Centre for Fine Print Research University of the West of England Centre for Fine Print Research
17 May 2016

Hybrid auxetic foam and perforated plate composites for human body support

Dates: 17 May 2016

Dr Peter Walters has published a joint publication in the Basic solid state physics journal

Co-Authors: H. Mohanraj (University of Bristol). S. L. M. Filho Ribeiro (University of São João del Rei). T. H. Panzera (University of São João del Rei). F. Scarpa (University of Bristol). I.R. Farrow (University of Bristol). R. Jones (MS Research, Treatment and Education, The Vassall Centre, Bristol). A. Davies-Smith (MS Research, Treatment and Education, The Vassall Centre, Bristol). C. D. L. Remillat (University of Bristol). H.-X. Peng (Zhejiang University). P. Walters (UWE Bristol).
The article describes the design, manufacturing, modelling and testing of a hybrid composite support made from auxetic open cell foam liners and curved thermoplastic plates with rhomboidal perforations for human body support. Both the foam and the curved perforated plate have in-plane negative Poisson's ratio behaviour. The static bending stiffness of the hybrid auxetic composite support is modelled using an analytical and Finite Element approach benchmarked against experimental results from three-point bending tests. The benchmarked Finite Element models are used to develop a map of optimised static stiffness versus the geometry of the rhomboidal perforations. A Design of Experiment testing campaign is also carried out on 16 hybrid auxetic composite plates to understand the interaction and correlation of the static bending versus the geometry of the perforations and the contribution given by the auxetic foam liner.

Date published: 17 May 2016
Basic solid state physics journal
DOI: 10.1002/pssb.201600106
Volume: 253
Issue: 7
Pages: 1378-1386

An anthropomorphic design for a minimally invasive surgical system based on a survey of surgical technologies, techniques and training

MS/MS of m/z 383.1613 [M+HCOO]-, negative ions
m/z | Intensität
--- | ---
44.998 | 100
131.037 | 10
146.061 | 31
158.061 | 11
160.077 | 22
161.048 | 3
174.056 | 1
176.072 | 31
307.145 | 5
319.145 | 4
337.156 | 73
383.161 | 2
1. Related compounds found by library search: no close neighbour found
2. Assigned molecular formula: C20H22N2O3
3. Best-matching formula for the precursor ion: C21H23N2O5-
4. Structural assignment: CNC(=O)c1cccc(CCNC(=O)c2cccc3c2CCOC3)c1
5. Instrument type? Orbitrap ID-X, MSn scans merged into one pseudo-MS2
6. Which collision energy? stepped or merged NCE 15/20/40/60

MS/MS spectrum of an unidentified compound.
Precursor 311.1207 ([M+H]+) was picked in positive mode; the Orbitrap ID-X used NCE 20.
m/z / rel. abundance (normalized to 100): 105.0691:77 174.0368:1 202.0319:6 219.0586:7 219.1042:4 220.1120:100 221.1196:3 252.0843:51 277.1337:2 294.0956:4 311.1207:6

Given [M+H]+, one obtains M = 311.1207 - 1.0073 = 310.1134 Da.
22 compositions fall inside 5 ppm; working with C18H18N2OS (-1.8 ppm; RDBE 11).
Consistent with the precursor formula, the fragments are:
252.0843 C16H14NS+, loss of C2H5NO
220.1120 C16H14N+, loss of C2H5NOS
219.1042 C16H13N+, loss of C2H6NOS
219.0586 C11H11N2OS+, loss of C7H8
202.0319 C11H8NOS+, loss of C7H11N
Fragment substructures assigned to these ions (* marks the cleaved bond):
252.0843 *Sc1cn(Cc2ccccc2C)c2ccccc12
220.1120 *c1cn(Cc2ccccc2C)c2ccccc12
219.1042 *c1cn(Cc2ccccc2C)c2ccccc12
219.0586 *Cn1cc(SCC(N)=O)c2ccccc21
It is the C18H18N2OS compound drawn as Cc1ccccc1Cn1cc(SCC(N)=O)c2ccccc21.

Authors: Tzemanaki, A., Walters, P., Pipe, A. G., Melhuish, C. and Dogramadzi, S.
Publication: International Journal of Medical Robotics and Computer Assisted Surgery
ISSN: 1478-5951
Date: November 2013
Url: http://dx.doi.org/10.1002/rcs.1544

Over the past century, abdominal surgery has seen a rapid transition from open procedures to less invasive methods such as robot-assisted minimally invasive surgery (MIS). This paper aims to investigate and discuss the needs of MIS in terms of instrumentation and to inform the design of a novel instrument. Methods: A survey was conducted among surgeons regarding their opinions on surgical training, surgical systems, how satisfied they are with them and how easy they are to use. A concept for MIS robotic instrumentation was then developed and a series of focus groups with surgeons were ran to discuss it. The initial prototype of the robotic instruments, herein demonstrated, comprises modular rigid links with soft joints actuated by shape memory alloy helix actuators; these instruments are controlled using a sensory hand exoskeleton. The results of the survey, as well as the ones of the focus groups, are presented here. A first prototype of the system was built and initial laboratory rests have been conducted in order to evaluate this approach. Conclusions: The analysed data from both the survey and the focus groups justify the chosen concept of anthropomorphic MIS robotic instrumentation which imitates the natural motion of the hands.

Artificial heartbeat: design and fabrication of a biologically inspired pump

Authors: Walters, P. Lewis, A. Stinchcombe, A. Stephenson R. and Ieropoulos, I.
Publication: Bioinspiration and Biomimetics Vol. 8 No.4
Date: November 2013
url: http://iopscience.iop.org/1748-3190/8/4/046012